Sperison, Albert. “Caslon Old and New.” Fine Print 1, no. 3 (July 1975): 22–25.
Loxley, Simon. Type: The Secret History of Letters. London: I. B. Tauris, 2004.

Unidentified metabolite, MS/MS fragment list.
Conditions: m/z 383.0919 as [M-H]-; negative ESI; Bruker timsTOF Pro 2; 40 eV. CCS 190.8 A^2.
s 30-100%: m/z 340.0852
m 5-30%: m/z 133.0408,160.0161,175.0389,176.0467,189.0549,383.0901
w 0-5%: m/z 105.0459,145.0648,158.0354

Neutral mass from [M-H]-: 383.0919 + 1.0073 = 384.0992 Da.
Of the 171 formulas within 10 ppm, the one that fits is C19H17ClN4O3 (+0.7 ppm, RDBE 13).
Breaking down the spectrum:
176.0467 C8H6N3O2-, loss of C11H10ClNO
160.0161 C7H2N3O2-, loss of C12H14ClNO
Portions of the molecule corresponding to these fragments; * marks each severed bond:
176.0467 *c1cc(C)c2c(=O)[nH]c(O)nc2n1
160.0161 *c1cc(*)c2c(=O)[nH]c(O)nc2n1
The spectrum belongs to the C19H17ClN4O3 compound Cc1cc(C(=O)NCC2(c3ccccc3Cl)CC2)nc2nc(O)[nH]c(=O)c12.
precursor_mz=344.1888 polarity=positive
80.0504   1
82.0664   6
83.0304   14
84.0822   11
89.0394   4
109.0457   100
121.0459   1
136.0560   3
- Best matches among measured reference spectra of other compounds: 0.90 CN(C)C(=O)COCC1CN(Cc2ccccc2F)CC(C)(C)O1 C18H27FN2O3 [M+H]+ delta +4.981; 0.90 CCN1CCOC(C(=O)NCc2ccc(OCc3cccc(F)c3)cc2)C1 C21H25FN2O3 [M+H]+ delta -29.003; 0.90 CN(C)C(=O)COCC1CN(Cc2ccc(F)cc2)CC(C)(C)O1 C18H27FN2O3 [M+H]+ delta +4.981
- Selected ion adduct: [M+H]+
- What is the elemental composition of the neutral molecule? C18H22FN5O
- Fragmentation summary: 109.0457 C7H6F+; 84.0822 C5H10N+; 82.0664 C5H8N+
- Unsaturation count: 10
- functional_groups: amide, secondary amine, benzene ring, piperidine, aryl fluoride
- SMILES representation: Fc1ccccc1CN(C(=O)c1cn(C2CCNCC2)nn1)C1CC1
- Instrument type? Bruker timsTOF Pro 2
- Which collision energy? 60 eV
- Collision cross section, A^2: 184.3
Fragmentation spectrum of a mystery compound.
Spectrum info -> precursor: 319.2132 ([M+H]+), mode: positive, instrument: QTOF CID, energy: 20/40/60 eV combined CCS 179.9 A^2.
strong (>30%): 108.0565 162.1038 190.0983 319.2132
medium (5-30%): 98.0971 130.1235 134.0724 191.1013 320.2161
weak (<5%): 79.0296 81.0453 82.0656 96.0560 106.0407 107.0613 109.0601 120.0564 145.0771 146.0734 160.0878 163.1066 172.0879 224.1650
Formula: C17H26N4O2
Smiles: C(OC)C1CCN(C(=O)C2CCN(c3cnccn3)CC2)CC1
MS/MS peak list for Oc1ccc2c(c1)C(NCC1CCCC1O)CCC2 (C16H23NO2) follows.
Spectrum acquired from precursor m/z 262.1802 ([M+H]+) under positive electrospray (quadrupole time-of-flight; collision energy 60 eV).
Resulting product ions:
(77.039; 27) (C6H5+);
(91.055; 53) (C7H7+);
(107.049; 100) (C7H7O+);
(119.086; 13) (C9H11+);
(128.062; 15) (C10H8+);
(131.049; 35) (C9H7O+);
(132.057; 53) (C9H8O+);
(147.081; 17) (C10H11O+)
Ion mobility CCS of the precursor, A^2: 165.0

- Contents: Sine qua non. The naked letter:the anatomy of type. Introduction. The adventure and the art: the obscure origins of a revolution — Dynasty: in which William Caslon makes Britain the type centre of the world — Garamuddle: when is a sixteenth-century typeface not a sixteenth-century typeface? — The maverick tendency: the type and strange afterlife of John Baskerville — Detour Meltdown: a stroll around a fallen giant — ‘Hideous Italians’: thicks, thins, and the rise of advertising type — American spring: creating the modern age — An awful beauty: the private press movement — Under fire: Frederic Goudy, type star — Detour Typecast: on the trail of the metal fanatics — Going Underground: Edward Johnston’s letters for London — The doves and the serpent: Stanley Morison and the Wardes — Dangerous passions: radical European typography in the inter-war years — Leper messiah: Gill semi-light, Gill heavy — Europe after the rain: rebirth and twilight — Detour Portable serenity: the precision and the passion of the letter cutter — Two ghosts: forgotten technologies from the dustbin of history — Motorway madness: David Kindersley and the great road sign ruckus — A company man: Herb Lubalin and the International Typeface Corporation — The twenty-six soldiers: fiddling with the format — New gods: Neville Brody and the designer decade — Revolution again: liberating the letter — Detour Inside the micro-foundry: twenty-first-century type — Typocalypse.